This soldier is not disguised as anything. He is camouflaged. But he looks like Alice Cooper. Like Gene Simmons from the rock band Kiss. Like a bird. Like a tribal dancer.
He looks outlandishly weird, even in comparison to the camouflage colors of some of the other soldiers. This is a distinctive soldier, possessing a personal imprint, with a Maori face and a strong, standout mask, its white stripes snaking into his nose. Unlike the other soldiers in the mixed-gender Caracal Battalion, photographed on February 14 on the 23-kilometer march that completed their training, he is looking at the camera. His eyes stare out from the black mask, his teeth are white, and protrude.
Two-thirds of the battalion’s soldiers are women. This image, then, does not necessarily depict the battalion, but portrays this particular soldier and his personality as it is captured here, notably an artistic bent that has led him to render white stripes precisely in order to create an optical illusion. And since this is a mainly female battalion, on his left a female soldier has also camouflaged her face in black and white, but with a stripe painted along her nose, her shiny hair collected under her cap, and a symbol painted on the back of her left hand.
In the past decade, soldiers have been a subject of endless observation in Israeli photography, mostly in two basic situations: when they are among themselves, operating in their peer groups, training, resting, sleeping, simulating battle conditions; and when they are outside their peer groups, confronting others, not in training, and in the presence of people against whom force is wielded. It’s not just what the soldier is doing that’s important, but the way the photographer looks at him, so that when the action is portrayed − for example, the way in which each soldier places his hand on the head of the soldier ahead of him, as part of a protocol − the question is who is looking and how.
When Pavel Wolberg observes that gesture − as in his 2002 shot of helmeted soldiers standing in a circle in the dark of night in Nablus, or his shot of soldiers sitting in a circle in their undershirts playing a social game on the northern border in 2006, he portrays set faces and expressions, arms and chest hair, generating alienation and unease amid childlike game-playing. He depicts intimacy alongside a lack of awareness, a search for connection and consolation juxtaposed with loneliness and ambiguity. It’s a dream-logic reality in which threatening and non-threatening “others” are present, albeit unseen, and it also tells the life stories of the soldiers themselves, from before they were in uniform. They are depicted like circles of dancers in modern art, but also like POWs in war photos − everything doubled and redoubled, complex, relative.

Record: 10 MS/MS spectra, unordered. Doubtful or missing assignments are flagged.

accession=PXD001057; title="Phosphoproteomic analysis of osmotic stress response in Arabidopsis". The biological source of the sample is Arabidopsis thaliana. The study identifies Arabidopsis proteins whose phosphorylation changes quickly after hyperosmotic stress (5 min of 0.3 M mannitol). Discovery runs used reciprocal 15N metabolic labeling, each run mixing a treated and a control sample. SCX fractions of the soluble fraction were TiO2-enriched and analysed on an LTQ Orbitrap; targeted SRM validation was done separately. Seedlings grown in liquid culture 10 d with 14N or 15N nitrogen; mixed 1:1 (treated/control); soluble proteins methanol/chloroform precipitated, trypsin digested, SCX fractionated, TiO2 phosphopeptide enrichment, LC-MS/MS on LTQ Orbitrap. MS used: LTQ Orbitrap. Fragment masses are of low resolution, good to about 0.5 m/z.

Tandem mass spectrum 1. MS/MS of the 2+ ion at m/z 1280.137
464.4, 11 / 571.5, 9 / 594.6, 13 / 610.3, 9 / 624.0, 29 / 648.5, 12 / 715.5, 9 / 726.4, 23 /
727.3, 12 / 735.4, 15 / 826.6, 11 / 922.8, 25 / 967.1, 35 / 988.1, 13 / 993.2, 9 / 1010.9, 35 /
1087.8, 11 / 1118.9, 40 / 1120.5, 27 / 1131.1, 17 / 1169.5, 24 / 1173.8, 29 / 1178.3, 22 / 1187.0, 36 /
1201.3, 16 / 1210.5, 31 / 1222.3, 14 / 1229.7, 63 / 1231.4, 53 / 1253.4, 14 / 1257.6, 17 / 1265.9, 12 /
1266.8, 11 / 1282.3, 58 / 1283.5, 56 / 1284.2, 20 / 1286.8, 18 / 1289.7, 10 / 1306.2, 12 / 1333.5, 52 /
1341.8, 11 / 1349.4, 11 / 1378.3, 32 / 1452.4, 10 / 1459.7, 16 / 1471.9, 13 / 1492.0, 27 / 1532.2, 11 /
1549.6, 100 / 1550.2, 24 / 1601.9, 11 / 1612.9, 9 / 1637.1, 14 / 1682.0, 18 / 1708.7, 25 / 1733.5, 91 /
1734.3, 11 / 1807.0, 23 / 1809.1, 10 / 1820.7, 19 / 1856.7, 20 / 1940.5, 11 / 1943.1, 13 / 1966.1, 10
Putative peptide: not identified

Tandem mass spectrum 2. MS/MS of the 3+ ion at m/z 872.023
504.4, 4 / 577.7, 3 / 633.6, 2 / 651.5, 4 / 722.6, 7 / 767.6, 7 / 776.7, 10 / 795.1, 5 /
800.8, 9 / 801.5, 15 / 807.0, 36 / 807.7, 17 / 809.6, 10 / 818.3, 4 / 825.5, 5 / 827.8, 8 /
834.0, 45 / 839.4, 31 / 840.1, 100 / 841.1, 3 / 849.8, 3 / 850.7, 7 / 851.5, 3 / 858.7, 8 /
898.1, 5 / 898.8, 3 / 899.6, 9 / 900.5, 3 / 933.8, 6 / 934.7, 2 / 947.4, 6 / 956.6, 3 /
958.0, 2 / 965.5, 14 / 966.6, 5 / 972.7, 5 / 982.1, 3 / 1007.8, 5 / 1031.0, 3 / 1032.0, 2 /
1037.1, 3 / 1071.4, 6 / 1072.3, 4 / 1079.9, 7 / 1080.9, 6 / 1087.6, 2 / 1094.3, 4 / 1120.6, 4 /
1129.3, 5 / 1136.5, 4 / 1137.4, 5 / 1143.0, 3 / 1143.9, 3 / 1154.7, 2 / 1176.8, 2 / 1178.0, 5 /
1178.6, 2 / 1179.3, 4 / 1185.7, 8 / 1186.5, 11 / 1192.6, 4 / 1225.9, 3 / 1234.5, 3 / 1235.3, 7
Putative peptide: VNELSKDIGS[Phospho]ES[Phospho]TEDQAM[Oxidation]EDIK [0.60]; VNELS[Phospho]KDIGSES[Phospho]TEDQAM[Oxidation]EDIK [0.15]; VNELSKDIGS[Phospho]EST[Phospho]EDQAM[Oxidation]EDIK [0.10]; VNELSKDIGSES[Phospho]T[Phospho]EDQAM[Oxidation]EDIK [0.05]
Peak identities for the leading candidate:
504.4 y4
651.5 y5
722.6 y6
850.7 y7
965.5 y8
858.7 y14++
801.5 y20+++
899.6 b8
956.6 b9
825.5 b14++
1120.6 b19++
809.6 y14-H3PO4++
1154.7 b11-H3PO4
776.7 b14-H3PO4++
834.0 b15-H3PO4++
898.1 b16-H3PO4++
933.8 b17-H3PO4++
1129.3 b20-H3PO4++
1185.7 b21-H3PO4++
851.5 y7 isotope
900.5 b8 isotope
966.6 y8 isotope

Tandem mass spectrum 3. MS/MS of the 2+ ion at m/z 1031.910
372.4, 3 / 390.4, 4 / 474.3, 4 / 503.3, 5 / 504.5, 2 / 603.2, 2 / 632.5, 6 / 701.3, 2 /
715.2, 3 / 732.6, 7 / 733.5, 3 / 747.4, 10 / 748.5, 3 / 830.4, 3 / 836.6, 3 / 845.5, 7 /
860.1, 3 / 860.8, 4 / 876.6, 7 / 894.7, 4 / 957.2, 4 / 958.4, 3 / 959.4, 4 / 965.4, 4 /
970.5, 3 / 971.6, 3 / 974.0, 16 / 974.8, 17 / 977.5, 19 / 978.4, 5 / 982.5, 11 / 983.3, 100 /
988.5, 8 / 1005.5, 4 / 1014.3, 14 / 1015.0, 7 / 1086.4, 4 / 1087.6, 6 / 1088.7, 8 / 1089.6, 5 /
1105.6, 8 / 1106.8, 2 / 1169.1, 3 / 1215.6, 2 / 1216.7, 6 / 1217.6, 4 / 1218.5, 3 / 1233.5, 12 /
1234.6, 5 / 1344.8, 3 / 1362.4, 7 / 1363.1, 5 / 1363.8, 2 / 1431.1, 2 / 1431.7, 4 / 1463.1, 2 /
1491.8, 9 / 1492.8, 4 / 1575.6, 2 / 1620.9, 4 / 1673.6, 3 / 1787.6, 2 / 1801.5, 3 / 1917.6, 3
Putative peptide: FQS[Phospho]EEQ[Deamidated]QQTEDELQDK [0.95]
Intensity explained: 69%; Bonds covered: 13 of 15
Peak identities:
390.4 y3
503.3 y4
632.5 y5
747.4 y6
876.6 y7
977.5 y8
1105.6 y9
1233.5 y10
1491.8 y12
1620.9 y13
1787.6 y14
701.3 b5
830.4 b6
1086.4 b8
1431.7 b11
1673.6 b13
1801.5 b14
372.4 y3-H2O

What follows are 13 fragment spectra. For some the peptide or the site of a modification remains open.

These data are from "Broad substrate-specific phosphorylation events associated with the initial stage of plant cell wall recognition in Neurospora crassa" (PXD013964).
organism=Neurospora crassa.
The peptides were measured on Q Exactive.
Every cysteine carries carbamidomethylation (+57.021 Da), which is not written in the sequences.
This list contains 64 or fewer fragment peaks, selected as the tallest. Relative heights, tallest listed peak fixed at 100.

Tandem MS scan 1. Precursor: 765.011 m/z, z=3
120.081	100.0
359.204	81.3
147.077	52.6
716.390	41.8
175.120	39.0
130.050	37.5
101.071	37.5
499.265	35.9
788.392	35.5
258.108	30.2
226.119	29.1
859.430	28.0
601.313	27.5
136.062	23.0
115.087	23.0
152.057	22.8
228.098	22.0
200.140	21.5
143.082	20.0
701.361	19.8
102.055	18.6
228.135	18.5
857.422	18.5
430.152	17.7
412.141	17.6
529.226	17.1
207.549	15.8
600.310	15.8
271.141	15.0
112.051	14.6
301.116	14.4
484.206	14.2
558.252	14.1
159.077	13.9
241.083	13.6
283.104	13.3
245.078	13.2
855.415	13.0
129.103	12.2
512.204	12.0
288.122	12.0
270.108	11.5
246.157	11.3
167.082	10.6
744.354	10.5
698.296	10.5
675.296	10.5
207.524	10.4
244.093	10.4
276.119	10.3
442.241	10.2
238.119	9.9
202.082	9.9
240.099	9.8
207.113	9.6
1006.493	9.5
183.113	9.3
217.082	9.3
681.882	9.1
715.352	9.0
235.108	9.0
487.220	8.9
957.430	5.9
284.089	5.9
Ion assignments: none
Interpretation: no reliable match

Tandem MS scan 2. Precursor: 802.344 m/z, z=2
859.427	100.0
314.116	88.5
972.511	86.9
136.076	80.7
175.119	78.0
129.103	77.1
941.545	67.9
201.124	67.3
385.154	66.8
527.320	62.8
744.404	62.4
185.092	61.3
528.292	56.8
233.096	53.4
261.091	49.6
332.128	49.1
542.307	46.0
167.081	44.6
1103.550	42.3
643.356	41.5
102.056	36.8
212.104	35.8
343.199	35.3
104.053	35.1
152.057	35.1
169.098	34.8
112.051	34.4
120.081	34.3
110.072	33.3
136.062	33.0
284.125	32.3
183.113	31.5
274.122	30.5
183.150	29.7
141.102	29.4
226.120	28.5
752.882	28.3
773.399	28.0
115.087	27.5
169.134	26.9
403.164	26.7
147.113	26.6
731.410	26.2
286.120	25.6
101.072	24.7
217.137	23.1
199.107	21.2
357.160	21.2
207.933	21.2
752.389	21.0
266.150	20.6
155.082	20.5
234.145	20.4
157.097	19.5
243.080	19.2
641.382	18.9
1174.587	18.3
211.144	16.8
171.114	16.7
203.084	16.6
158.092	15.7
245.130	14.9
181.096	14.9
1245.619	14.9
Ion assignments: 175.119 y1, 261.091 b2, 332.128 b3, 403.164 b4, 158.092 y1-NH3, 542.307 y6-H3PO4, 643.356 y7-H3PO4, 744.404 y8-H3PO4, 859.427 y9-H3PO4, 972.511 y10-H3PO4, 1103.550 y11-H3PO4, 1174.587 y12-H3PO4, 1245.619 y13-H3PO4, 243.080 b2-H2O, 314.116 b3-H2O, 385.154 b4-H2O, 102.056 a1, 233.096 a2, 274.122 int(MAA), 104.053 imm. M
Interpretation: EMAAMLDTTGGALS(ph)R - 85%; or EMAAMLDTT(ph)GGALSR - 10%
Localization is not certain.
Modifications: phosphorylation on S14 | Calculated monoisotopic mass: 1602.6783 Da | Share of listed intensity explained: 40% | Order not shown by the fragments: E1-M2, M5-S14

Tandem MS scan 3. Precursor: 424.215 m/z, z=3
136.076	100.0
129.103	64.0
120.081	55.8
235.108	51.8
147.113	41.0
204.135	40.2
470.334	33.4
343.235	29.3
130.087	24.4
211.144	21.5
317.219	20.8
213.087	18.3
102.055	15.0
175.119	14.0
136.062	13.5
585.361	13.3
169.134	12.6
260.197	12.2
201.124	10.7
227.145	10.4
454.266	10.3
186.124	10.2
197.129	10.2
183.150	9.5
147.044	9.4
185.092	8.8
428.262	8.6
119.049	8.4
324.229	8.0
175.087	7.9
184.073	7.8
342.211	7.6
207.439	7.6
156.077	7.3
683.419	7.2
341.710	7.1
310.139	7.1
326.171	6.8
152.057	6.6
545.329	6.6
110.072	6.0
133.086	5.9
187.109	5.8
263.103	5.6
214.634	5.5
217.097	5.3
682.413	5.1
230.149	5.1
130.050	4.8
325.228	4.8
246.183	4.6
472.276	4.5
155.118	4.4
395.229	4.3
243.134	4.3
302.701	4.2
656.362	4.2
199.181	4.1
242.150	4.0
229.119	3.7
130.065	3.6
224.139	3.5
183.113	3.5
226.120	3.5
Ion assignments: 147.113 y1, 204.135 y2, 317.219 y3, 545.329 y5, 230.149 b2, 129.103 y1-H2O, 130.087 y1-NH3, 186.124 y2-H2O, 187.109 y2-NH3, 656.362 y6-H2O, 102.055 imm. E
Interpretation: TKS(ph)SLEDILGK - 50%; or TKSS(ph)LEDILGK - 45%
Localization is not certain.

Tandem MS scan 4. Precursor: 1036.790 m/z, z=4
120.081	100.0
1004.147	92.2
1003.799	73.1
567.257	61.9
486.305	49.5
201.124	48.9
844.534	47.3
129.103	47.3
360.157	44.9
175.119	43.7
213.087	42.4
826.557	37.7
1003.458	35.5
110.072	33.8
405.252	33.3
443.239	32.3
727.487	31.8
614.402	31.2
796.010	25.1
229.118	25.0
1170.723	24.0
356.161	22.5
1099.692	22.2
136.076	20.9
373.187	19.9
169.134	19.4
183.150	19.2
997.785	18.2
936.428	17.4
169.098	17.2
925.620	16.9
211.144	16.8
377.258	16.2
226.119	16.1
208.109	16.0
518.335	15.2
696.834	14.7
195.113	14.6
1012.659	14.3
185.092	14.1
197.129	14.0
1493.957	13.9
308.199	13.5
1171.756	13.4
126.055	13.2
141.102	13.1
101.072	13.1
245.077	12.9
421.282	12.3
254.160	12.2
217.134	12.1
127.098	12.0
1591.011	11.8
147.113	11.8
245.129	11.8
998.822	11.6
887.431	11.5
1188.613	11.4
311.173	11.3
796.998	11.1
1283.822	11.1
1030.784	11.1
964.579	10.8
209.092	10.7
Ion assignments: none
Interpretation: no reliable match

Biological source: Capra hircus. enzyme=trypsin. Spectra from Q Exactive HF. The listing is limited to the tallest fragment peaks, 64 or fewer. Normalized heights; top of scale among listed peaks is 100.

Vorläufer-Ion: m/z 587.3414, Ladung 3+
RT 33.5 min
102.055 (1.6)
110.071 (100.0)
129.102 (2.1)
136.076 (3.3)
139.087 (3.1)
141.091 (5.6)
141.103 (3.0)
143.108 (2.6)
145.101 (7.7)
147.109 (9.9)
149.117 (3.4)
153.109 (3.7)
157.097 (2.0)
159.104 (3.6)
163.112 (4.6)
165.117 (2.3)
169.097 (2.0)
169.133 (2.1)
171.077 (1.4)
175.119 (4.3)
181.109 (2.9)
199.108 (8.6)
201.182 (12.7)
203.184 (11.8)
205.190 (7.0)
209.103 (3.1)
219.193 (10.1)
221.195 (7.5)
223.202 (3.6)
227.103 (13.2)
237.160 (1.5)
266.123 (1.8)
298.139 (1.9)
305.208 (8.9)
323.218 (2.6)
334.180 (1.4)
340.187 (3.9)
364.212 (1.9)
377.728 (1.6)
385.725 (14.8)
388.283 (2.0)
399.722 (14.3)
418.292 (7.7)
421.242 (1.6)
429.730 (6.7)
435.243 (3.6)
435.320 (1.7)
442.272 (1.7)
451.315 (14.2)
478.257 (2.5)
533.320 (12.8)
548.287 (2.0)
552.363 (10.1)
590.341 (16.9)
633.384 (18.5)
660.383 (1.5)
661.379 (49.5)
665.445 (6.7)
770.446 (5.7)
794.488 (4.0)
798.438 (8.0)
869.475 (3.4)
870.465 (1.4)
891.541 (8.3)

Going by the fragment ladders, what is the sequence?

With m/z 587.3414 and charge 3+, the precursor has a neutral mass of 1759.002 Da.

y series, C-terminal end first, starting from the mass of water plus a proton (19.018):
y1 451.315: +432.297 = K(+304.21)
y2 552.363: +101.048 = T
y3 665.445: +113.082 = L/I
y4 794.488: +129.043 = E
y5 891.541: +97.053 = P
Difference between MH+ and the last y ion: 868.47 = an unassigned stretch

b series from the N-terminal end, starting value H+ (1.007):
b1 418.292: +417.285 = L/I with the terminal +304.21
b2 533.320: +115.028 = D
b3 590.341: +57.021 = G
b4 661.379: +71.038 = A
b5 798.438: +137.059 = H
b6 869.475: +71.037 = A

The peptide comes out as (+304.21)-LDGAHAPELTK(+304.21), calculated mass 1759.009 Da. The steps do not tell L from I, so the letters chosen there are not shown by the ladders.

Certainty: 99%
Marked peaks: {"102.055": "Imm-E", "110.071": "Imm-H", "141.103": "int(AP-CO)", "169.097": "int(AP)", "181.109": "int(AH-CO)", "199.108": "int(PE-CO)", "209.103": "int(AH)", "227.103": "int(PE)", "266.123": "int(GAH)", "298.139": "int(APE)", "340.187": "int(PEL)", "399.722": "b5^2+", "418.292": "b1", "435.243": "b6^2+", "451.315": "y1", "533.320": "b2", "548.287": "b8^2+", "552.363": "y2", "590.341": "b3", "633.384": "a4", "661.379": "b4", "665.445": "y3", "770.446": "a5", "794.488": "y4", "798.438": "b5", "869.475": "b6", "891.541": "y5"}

The work of Ziv Koren − who regularly photographs soldiers training in their units, as in his well-known “Paratroopers Near Gaza” series − offers a different gaze, and the values of the photographs are also different. These are heroes who have no story as such, only as part of a cooperative effort, from an organization that possesses might and coordination and uniformity, and is out to drill fearlessness, daring and momentum, based on the assumption that people know all along what the goal of their action is. He depicts people who embody an exalted image of “perfect” soldiers. They are not left each to his own anxieties, but appear satisfied, brimming with strength, pleased at taking part in a huge drill − and therefore always look large, quite large.
The shot here, taken by Darren Whiteside of Reuters, acts in the space between those two ways of observing soldiers. In any event, it appears to be divorced from the mindset that triggers emotional mechanisms of identity, love, guilt and responsibility, which arise while observing a soldier “of ours” in a photograph and in life. This is a simple photograph in the emotional sense: it does not aggrandize the soldier, but also does not truly examine the situation in which he finds himself. It shows a group of male and female soldiers from the battalion, focused on the trek, their heads bent, as a background to the fixed gaze-back of this soldier, who has also painted his upper lip black and thereby created a bared-teeth effect. Only the wrinkle beneath the black coloration of the masking suggests the tension that grips him, the effort. This soldier looks worried, stressed. But maybe that too is the mindset of the observer.